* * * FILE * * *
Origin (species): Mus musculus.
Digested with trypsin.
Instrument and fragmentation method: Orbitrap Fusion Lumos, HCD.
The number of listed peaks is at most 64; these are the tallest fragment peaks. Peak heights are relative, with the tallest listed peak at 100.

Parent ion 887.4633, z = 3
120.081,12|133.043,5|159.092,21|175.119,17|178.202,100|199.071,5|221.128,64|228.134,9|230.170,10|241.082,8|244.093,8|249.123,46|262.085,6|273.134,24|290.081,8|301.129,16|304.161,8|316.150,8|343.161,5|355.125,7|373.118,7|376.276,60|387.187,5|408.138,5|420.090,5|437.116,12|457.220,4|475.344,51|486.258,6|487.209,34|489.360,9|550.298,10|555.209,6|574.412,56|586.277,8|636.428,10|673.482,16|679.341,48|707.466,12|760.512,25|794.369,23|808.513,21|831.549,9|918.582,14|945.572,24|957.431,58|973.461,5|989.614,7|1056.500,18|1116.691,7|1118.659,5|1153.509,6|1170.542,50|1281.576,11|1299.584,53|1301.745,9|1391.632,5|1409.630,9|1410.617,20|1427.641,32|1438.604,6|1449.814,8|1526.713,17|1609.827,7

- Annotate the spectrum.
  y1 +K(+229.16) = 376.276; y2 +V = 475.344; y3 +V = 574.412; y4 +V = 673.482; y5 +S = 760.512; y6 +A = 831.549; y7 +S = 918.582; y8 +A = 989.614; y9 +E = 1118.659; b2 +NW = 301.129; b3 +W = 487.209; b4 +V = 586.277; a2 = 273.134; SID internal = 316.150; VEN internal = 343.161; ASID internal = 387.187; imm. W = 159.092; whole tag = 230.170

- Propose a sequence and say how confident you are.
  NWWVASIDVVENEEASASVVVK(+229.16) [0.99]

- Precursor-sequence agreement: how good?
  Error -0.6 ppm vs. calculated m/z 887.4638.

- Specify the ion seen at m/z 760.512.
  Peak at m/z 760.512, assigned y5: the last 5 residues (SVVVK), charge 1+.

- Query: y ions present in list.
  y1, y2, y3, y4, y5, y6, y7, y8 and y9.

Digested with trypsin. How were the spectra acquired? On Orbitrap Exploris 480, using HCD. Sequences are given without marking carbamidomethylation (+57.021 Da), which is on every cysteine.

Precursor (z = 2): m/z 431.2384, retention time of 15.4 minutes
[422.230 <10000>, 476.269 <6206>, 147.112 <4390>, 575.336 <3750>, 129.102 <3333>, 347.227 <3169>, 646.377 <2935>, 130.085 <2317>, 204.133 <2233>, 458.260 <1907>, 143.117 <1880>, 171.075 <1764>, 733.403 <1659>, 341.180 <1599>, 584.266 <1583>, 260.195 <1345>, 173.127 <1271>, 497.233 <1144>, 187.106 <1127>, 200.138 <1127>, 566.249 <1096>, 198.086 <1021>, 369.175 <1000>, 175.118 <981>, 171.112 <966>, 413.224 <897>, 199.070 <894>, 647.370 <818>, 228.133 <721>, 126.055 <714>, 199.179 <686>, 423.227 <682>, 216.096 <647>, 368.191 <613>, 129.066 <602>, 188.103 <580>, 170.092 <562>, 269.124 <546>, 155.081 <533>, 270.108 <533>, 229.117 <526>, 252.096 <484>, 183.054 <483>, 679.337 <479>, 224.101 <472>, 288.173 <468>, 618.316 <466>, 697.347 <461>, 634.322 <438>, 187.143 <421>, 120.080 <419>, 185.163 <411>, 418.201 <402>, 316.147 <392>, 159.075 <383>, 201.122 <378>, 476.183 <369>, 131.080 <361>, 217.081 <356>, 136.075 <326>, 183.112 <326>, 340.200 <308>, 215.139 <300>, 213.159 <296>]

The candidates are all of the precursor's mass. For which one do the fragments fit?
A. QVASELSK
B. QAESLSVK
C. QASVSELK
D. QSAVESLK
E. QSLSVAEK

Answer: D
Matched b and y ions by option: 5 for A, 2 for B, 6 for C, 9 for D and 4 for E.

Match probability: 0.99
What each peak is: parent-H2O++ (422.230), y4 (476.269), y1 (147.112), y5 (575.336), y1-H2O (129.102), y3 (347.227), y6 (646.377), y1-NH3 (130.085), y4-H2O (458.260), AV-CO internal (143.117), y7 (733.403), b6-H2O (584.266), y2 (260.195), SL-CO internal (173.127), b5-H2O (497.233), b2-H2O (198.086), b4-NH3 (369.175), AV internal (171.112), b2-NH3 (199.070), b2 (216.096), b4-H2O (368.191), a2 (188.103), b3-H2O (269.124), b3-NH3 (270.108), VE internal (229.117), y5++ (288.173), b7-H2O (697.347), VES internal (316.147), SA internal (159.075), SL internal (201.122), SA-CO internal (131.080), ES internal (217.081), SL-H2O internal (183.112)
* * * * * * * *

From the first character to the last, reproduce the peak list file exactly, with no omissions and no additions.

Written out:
Origin (species): Mus musculus.
Digested with trypsin.
Instrument and fragmentation method: Orbitrap Fusion Lumos, HCD.
The number of listed peaks is at most 64; these are the tallest fragment peaks. Peak heights are relative, with the tallest listed peak at 100.

Parent ion 887.4633, z = 3
120.081,12|133.043,5|159.092,21|175.119,17|178.202,100|199.071,5|221.128,64|228.134,9|230.170,10|241.082,8|244.093,8|249.123,46|262.085,6|273.134,24|290.081,8|301.129,16|304.161,8|316.150,8|343.161,5|355.125,7|373.118,7|376.276,60|387.187,5|408.138,5|420.090,5|437.116,12|457.220,4|475.344,51|486.258,6|487.209,34|489.360,9|550.298,10|555.209,6|574.412,56|586.277,8|636.428,10|673.482,16|679.341,48|707.466,12|760.512,25|794.369,23|808.513,21|831.549,9|918.582,14|945.572,24|957.431,58|973.461,5|989.614,7|1056.500,18|1116.691,7|1118.659,5|1153.509,6|1170.542,50|1281.576,11|1299.584,53|1301.745,9|1391.632,5|1409.630,9|1410.617,20|1427.641,32|1438.604,6|1449.814,8|1526.713,17|1609.827,7

- Annotate the spectrum.
  y1 +K(+229.16) = 376.276; y2 +V = 475.344; y3 +V = 574.412; y4 +V = 673.482; y5 +S = 760.512; y6 +A = 831.549; y7 +S = 918.582; y8 +A = 989.614; y9 +E = 1118.659; b2 +NW = 301.129; b3 +W = 487.209; b4 +V = 586.277; a2 = 273.134; SID internal = 316.150; VEN internal = 343.161; ASID internal = 387.187; imm. W = 159.092; whole tag = 230.170

- Propose a sequence and say how confident you are.
  NWWVASIDVVENEEASASVVVK(+229.16) [0.99]

- Precursor-sequence agreement: how good?
  Error -0.6 ppm vs. calculated m/z 887.4638.

- Specify the ion seen at m/z 760.512.
  Peak at m/z 760.512, assigned y5: the last 5 residues (SVVVK), charge 1+.

- Query: y ions present in list.
  y1, y2, y3, y4, y5, y6, y7, y8 and y9.

Digested with trypsin. How were the spectra acquired? On Orbitrap Exploris 480, using HCD. Sequences are given without marking carbamidomethylation (+57.021 Da), which is on every cysteine.

Precursor (z = 2): m/z 431.2384, retention time of 15.4 minutes
[422.230 <10000>, 476.269 <6206>, 147.112 <4390>, 575.336 <3750>, 129.102 <3333>, 347.227 <3169>, 646.377 <2935>, 130.085 <2317>, 204.133 <2233>, 458.260 <1907>, 143.117 <1880>, 171.075 <1764>, 733.403 <1659>, 341.180 <1599>, 584.266 <1583>, 260.195 <1345>, 173.127 <1271>, 497.233 <1144>, 187.106 <1127>, 200.138 <1127>, 566.249 <1096>, 198.086 <1021>, 369.175 <1000>, 175.118 <981>, 171.112 <966>, 413.224 <897>, 199.070 <894>, 647.370 <818>, 228.133 <721>, 126.055 <714>, 199.179 <686>, 423.227 <682>, 216.096 <647>, 368.191 <613>, 129.066 <602>, 188.103 <580>, 170.092 <562>, 269.124 <546>, 155.081 <533>, 270.108 <533>, 229.117 <526>, 252.096 <484>, 183.054 <483>, 679.337 <479>, 224.101 <472>, 288.173 <468>, 618.316 <466>, 697.347 <461>, 634.322 <438>, 187.143 <421>, 120.080 <419>, 185.163 <411>, 418.201 <402>, 316.147 <392>, 159.075 <383>, 201.122 <378>, 476.183 <369>, 131.080 <361>, 217.081 <356>, 136.075 <326>, 183.112 <326>, 340.200 <308>, 215.139 <300>, 213.159 <296>]

The candidates are all of the precursor's mass. For which one do the fragments fit?
A. QVASELSK
B. QAESLSVK
C. QASVSELK
D. QSAVESLK
E. QSLSVAEK

Answer: D
Matched b and y ions by option: 5 for A, 2 for B, 6 for C, 9 for D and 4 for E.

Match probability: 0.99
What each peak is: parent-H2O++ (422.230), y4 (476.269), y1 (147.112), y5 (575.336), y1-H2O (129.102), y3 (347.227), y6 (646.377), y1-NH3 (130.085), y4-H2O (458.260), AV-CO internal (143.117), y7 (733.403), b6-H2O (584.266), y2 (260.195), SL-CO internal (173.127), b5-H2O (497.233), b2-H2O (198.086), b4-NH3 (369.175), AV internal (171.112), b2-NH3 (199.070), b2 (216.096), b4-H2O (368.191), a2 (188.103), b3-H2O (269.124), b3-NH3 (270.108), VE internal (229.117), y5++ (288.173), b7-H2O (697.347), VES internal (316.147), SA internal (159.075), SL internal (201.122), SA-CO internal (131.080), ES internal (217.081), SL-H2O internal (183.112)